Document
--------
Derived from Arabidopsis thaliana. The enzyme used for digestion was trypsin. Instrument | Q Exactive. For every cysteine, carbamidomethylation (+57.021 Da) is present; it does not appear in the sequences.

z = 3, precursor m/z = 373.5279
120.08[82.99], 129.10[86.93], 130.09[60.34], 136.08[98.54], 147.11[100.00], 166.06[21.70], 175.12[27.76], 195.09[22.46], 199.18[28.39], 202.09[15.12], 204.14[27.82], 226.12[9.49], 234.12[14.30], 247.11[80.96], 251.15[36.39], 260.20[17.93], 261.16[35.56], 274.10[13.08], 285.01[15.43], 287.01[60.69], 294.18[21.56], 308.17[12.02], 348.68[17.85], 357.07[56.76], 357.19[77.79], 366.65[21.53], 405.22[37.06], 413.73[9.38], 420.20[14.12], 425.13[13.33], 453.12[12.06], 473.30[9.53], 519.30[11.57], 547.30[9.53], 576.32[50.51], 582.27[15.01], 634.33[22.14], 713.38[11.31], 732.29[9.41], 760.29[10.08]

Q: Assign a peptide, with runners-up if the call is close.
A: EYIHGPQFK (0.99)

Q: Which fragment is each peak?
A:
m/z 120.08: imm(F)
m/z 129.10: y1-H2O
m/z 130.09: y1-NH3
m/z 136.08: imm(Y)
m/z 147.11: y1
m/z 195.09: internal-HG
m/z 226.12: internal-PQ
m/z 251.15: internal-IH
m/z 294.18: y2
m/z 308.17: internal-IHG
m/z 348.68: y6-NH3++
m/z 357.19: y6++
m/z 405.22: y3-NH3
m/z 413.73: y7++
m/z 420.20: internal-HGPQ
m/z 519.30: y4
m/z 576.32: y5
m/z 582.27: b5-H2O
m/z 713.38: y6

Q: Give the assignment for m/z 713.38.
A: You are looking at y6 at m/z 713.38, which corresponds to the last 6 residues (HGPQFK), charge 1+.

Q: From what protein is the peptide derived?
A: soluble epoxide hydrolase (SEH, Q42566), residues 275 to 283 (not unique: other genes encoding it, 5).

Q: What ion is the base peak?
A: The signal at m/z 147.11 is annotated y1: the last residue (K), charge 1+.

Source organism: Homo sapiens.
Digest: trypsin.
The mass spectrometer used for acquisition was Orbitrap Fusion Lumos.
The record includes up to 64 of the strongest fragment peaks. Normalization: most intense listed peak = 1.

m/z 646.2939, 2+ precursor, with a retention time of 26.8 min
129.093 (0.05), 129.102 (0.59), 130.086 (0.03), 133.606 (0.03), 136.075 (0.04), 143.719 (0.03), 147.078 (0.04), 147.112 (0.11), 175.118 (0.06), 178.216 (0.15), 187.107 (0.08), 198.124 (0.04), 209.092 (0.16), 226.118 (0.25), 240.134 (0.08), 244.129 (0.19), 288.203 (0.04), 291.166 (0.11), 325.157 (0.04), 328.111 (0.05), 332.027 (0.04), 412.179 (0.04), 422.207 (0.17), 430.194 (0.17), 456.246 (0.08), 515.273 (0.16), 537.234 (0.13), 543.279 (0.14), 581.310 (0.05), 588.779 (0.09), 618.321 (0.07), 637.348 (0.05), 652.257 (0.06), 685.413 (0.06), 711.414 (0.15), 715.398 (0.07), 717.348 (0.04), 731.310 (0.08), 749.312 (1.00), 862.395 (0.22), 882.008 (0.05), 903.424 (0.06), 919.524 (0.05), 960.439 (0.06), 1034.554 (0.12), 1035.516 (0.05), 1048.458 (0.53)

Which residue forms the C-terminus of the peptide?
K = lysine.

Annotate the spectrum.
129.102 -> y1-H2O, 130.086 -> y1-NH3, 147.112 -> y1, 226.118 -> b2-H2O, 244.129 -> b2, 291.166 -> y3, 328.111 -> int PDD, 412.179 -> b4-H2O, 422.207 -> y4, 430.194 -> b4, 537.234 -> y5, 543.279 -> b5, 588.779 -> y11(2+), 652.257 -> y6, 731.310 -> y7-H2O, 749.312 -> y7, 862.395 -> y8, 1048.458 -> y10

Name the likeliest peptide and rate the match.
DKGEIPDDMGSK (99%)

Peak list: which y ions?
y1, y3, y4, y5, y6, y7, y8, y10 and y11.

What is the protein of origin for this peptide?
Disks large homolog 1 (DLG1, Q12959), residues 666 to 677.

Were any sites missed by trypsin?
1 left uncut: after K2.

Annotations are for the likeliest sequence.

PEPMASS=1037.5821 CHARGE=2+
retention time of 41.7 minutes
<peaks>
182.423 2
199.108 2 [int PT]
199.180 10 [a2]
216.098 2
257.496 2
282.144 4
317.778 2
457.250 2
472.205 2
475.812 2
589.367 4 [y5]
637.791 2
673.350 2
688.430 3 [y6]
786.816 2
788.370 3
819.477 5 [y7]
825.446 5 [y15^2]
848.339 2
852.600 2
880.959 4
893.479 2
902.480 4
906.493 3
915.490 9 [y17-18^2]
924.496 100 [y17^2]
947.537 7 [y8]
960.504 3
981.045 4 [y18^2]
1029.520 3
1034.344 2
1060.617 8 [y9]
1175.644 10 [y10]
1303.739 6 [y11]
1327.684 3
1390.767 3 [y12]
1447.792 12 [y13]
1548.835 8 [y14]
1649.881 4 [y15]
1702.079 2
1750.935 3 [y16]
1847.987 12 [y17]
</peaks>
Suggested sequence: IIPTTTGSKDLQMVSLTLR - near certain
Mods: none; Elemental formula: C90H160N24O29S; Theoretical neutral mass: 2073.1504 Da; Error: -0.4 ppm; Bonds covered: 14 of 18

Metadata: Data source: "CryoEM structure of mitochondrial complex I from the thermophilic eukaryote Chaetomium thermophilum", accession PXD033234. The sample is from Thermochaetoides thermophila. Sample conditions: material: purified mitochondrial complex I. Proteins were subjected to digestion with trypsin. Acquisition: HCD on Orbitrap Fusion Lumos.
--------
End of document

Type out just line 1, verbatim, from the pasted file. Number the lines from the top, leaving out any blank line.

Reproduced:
Derived from Arabidopsis thaliana. The enzyme used for digestion was trypsin. Instrument | Q Exactive. For every cysteine, carbamidomethylation (+57.021 Da) is present; it does not appear in the sequences.